I am not mechanically inclined by nature. I am more of the warrior/lover/artist type. But I do know the basics of car maintenance. So before I headed out into the desert, I topped off the Mustang's water, checked the oil, tire pressure, air filter and anything else that crossed my mind. A few years back I had the engine rebuilt. Since then, the car ran smooth as hell, which was the way I preferred. More than anything, the car was paid off. A key factor to any struggling detective.
I drove north along Highway 15, the main artery into Las Vegas from southern California. Needless to say, I sat in some traffic. With some time on my hands, and being one of the few who didn't have gambling on the brain, I was able to relax and enjoy a good book on tape. The book was about things called hobbits and a very important ring.
An hour later I was in the Mojave Desert, passing through cities called Hesperia and Victorville. I wondered if there was a Jimville somewhere. And if there wasn't, there should be.
The Mojave Desert is famous for its kangaroo rats and Joshua trees. Stephen King once set a story out here, about a Cadillac. Always liked that story.
I wondered if there were any Jim trees.
The heat was intense and uncomfortable. My windows were down, my only air conditioning. Sweat soaked through the back of my shirt and was probably puddling on my leather seat. Nice.
Every now and then someone spotted my cool car and gave me a thumbs-up gesture. I accepted the gesture with a gentle nod of my head. Every now and then someone spotted the cool driver driving the cool car, and gave me a smile. As these were mostly women, I returned the smile. Cindy would have been jealous. Luckily, Cindy wasn't in the car. Smiles are not cheating. Smiles, in my book, are okay. Unless she's smiling at other men. Then it's not okay.
I headed off Highway 15 onto a much smaller, one-laned highway. I drove alone for many miles.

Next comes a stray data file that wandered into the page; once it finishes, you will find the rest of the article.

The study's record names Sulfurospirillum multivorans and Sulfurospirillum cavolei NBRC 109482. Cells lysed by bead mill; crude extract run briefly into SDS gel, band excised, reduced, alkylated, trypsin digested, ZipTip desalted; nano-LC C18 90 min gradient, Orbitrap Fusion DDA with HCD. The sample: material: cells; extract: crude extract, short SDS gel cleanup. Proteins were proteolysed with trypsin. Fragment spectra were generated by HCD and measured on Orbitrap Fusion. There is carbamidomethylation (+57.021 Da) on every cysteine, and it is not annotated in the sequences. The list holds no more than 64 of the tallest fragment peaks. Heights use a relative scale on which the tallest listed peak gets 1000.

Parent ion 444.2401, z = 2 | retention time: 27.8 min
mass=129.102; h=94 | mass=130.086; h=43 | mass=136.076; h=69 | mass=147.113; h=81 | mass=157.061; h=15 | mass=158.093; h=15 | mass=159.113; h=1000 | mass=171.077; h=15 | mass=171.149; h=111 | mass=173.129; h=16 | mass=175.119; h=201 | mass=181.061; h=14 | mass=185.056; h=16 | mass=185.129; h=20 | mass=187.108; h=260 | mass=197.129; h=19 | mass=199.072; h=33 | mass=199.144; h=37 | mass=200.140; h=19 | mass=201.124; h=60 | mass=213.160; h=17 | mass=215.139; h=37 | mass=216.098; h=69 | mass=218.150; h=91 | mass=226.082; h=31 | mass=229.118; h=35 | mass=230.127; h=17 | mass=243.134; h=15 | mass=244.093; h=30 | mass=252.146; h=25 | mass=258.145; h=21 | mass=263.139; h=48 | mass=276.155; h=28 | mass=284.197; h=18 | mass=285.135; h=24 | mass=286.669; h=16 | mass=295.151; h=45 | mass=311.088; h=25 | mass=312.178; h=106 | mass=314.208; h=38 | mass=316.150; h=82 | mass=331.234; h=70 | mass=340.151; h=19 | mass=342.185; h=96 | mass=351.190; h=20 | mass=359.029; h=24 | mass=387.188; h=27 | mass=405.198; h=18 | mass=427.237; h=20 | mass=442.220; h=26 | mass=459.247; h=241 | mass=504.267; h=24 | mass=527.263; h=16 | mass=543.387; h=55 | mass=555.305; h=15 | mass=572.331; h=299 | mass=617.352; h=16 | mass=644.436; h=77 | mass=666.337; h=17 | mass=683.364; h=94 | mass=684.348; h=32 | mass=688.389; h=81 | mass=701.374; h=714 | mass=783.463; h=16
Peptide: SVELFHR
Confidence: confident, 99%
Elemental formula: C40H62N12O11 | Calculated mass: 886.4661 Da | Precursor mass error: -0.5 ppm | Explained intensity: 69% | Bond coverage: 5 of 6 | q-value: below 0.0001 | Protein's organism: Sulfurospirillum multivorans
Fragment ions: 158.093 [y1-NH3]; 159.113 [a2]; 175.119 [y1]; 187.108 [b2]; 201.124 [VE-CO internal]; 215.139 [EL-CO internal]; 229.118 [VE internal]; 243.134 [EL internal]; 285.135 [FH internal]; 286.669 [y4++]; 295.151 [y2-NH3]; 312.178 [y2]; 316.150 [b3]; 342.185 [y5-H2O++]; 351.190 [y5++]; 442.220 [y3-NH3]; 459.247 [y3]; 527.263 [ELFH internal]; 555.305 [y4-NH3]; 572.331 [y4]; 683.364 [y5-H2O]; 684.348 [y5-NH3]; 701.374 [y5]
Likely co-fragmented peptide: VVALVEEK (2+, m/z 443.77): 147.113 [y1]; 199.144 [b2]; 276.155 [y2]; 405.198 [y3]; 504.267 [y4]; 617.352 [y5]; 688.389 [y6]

Luckily, I had hobbits to entertain me. Unfortunately, the little guys were in a fair bit of trouble, as there seemed to be a lot of interest in this ring.
I checked my temperature gauge. All was okay.
The road was flat, surrounded by a lot of stark, rocky protrusions that were too big for hills and too small for mountains. I racked my brain for all words associated with mountains, but could think of only crags and hillocks. I decided on smallish mountains.
At any rate these smallish mountains were bare and lifeless and would have been equally at home on Mars or Venus - where, as legend has it, men and women are from. Except these burning rocks weren't barren and empty. Life flourished here, to a degree. Snakes lived in holes. Kangaroo rats avoided the holes with the snakes. Plants clung to life in ways that made sense to evolutionary biologists but seemed remarkable to the rest of us.
A car was coming about a half-mile away. The first car in 20 miles. I was giddy with anticipation. A man was driving. A woman was looking down at a map spread across the dashboard. The backseat was piled with suitcases and clothing. They never saw me waving.
The hobbits escaped the clutches of some very wicked creatures. This was followed by a lot of history of a land called Middle Earth. I almost went to sleep, but persevered, and was rewarded by some more history of Middle Earth. I turned the tape off, for now.
My timing couldn't have been better.